Unlawful junkyard Essay Example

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23rd May, 2013.

In this scenario, a particular site is used as a residential place and the owner has collected items such as one trailer, twelve vehicles [consisting of both registered and unregistered, four of which are rundown] as well as vehicle parts such as three motors, twenty tyres and metal parts. The collection of these items onsite can be considered a junkyard in accordance with the Development Act of 1993. Below are the reasons why.

First and foremost, the presence of the twelve vehicles [consisting of registered, unregistered as well as some which are run down] on a residential allotment qualifies the subject site as a junkyard. In the first case [Matthews and Sharon Holding vs. The City of Playford], the court upheld that all car bodies and automobiles from the land with the exception of registered vehicles for household use and two ran down Rover saloon cars, should be removed from the site. In this situation, there are more vehicles than in the Matthews and Sharon Holding vs. The City of Playford case, some of which are unregistered and others dilapidated.

Secondly, the presence of numerous vehicle parts consisting of three motors, twenty tyres as well as metal parts qualifies the site as a junkyard (Blencowe, Ross and Law Society of South Australia, 21). This can be compared to the ruling delivered by His Honor, Judge Costello in the case of the City of Playford vs. Tavitian [3 September 2012] that keeping a large volume and nature of scrap materials and vehicle parts changes the use of subject land from residential to residential and storage scrap materials. It is also clear, as in the case of Matthew and Sharon Holding vs. The City of Playford, that such a large number of vehicle and metal parts are not ancillary to residential use.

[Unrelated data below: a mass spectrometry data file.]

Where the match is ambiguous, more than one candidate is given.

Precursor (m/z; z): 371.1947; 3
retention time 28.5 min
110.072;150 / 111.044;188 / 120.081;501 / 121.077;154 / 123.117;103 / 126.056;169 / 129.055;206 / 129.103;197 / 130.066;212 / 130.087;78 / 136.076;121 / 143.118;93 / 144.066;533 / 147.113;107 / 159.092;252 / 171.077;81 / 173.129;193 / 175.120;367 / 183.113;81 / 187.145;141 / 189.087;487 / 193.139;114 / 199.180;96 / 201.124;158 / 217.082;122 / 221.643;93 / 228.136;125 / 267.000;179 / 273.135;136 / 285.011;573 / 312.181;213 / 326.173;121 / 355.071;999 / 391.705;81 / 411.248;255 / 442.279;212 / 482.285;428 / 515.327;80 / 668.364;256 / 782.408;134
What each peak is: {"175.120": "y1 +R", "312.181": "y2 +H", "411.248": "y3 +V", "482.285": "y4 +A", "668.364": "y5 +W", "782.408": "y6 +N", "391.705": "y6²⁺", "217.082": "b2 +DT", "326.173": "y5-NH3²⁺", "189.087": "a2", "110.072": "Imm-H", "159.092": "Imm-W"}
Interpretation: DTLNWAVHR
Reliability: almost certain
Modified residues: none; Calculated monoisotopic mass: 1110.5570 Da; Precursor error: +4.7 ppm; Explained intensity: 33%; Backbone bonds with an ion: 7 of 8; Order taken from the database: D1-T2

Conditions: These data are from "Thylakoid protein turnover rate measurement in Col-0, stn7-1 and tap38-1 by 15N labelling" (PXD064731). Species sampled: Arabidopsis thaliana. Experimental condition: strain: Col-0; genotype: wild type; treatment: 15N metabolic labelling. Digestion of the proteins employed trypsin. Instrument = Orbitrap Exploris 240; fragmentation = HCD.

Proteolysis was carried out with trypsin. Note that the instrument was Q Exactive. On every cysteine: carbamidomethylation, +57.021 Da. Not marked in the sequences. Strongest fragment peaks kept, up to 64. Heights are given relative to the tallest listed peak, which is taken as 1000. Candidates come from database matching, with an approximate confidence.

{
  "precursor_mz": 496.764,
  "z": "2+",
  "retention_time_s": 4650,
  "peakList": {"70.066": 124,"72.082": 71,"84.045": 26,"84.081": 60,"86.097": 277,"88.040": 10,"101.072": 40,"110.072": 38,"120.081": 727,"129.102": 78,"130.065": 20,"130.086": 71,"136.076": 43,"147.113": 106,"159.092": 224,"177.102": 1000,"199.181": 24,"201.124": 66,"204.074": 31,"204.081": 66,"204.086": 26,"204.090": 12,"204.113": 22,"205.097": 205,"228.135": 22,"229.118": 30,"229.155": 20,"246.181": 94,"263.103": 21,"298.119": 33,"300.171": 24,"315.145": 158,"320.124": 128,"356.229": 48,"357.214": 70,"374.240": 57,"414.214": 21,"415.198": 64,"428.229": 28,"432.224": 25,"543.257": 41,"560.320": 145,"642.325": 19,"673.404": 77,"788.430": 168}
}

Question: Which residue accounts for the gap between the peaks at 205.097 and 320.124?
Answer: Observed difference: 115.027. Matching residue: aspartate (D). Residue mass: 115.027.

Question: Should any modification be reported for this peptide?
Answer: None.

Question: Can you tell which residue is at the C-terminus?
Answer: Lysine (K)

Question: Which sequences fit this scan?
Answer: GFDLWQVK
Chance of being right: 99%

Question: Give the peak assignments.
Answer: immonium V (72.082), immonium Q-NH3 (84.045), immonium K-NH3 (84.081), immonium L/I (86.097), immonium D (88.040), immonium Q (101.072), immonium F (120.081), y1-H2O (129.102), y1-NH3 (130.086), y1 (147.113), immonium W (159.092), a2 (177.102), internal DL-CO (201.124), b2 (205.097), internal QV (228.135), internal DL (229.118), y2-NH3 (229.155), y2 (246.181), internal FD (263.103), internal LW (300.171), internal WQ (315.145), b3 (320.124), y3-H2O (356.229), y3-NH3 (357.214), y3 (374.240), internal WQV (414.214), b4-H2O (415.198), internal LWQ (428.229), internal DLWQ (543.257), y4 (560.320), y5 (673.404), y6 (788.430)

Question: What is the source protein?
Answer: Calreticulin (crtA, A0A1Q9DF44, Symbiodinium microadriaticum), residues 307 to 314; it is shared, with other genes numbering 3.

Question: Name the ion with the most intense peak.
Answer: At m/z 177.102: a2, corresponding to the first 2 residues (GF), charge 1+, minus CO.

Thirdly, the presence of a trailer on a residential place weighs heavily towards the site being more of a residential place and a junkyard rather than a residential place only. A trailer cannot be said to be ancillary to residential use as it is a heavy vehicle used for commercial and logistic purposes (Law Society of South Australia, 15). As in the case of Butler vs. the City of Mitcham, the court upheld that Mr. Butler had used the residential land in an unlawful and “non complying manner”, and one of the evidences pointed out was the presence of two trailers in the compound. Moreover, The State Heritage Area [Colonel Light Gardens] zone defines junkyard as «land used for the collection, storage, abandonment or sale of scrap metals, wastepaper, bottles or other scrap materials or goods, or for the collecting, dismantling, storage, salvaging or abandonment of auto mobiles or other vehicles or machinery, or the sale or other disposal of their parts» (Blencowe, Ross and Law Society of South Australia, 22).

Reasonable amounts of such items that are incidental and ancillary onsite maybe considered appropriate (Law Society of South Australia, 17).Reasonable in the sense that they do not occupy large areas in the rear or side yards.

Works cited:

Blencowe, Sybella, Ross, Tricia and Law Society of South Australia. Committee for Continuing Legal Education Recent decisions in planning and environmental law in South Australia. Law Society of South Australia, Continuing Legal Education, Adelaide, 1999.

Law Society of South Australia The environment and development law reports. Law Society of South Australia, Adelaide, 1994.